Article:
This article describes the prominent differences between a capacitor and an inductor that set them apart based on several factors.

**Capacitor and Inductor** are two electrical components used in electrical and electronic circuits. They differ in functionality, current flow, and energy storage capacity, and they have different performances under alternating current(AC) and direct current(DC) flow circuitry.

**What is a Capacitor?**

A **capacitor** is defined as a passive electronic device that is responsible for storing electric charge in the electrostatic field. Due to its inability to produce and amplify the electric power and current in the circuit, it is termed a passive element of the circuit. A capacitor is comprised of a pair of parallel metallic plates. The space between the two metallic plates is filled with a dielectric medium, usually air or any other fluid. The capacitor stores the potential energy acquired in the electrostatic field, which is generated by the pair of plates of the capacitor.

The symbolic representation of a capacitor is given below in Figure-1.

The term capacitance in relation to the capacitor is defined as the capacity of the capacitive device to store the potential energy as an electrostatic field. The SI unit of capacitance is Farad (F) The expression to determine the capacitance of the capacitor is given below.

Where C is the capacitance of the capacitor, εr is the relative permittivity of the dielectric medium, ε0 is the permittivity of air, A is the cross-sectional area, and d is the distance between plates of the capacitor.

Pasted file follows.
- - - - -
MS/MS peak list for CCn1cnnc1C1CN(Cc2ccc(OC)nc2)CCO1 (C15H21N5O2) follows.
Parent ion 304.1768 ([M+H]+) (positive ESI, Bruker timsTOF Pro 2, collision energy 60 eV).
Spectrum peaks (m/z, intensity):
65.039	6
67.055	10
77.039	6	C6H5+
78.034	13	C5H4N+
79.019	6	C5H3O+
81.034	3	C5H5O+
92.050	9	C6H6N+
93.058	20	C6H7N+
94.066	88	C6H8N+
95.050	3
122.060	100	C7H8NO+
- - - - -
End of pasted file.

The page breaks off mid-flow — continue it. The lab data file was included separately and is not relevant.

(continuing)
**What is an Inductor?**

An **inductor** is defined as a passive electronic device that is responsible for storing electrical energy in a magnetic field. Due to its inability to produce and amplify the electric power and current in the circuit, like a capacitor, the inductor is also a passive element of the circuit. An inductor is constructed by simply winding a coil of wire.

The symbolic representation of an inductor is given in Figure-2 below.

The term inductance in relation to an inductor is defined as the capacity of the inductive device to store the potential energy as a magnetic field. The SI unit of inductance is Henry (H) The expression to determine the inductance of the inductor is given below.

Where L is the inductance of the inductor, µ is the permeability of the core, N is the number of turns in the inductor coil, l is the mean length of the magnetic core, and A is the area of cross-section.

**Difference between Capacitor and Inductor**

The table below lists the important differences between a capacitor and an inductor.

Parameter | Capacitor | Inductor |

Definition | A capacitor is a passive device that only stores and dissipates electric energy in the electric field. | An inductor is a passive device that only stores and dissipates magnetic energy in the magnetic field. |

Construction | A capacitor is made up of two metallic plates placed parallel to each other with insulating material between them called the dielectric material. | An inductor is a simple coiled wire. |

Working principle | The capacitor operates on the basis of the electrostatic mechanism, according to which, the capacitor begins storing electric charge in its electric field when it is charged with voltage. | The inductor functions on the basis of an electromagnetic mechanism, according to which the coil of the inductor generates a magnetic field when current passes through the coil. |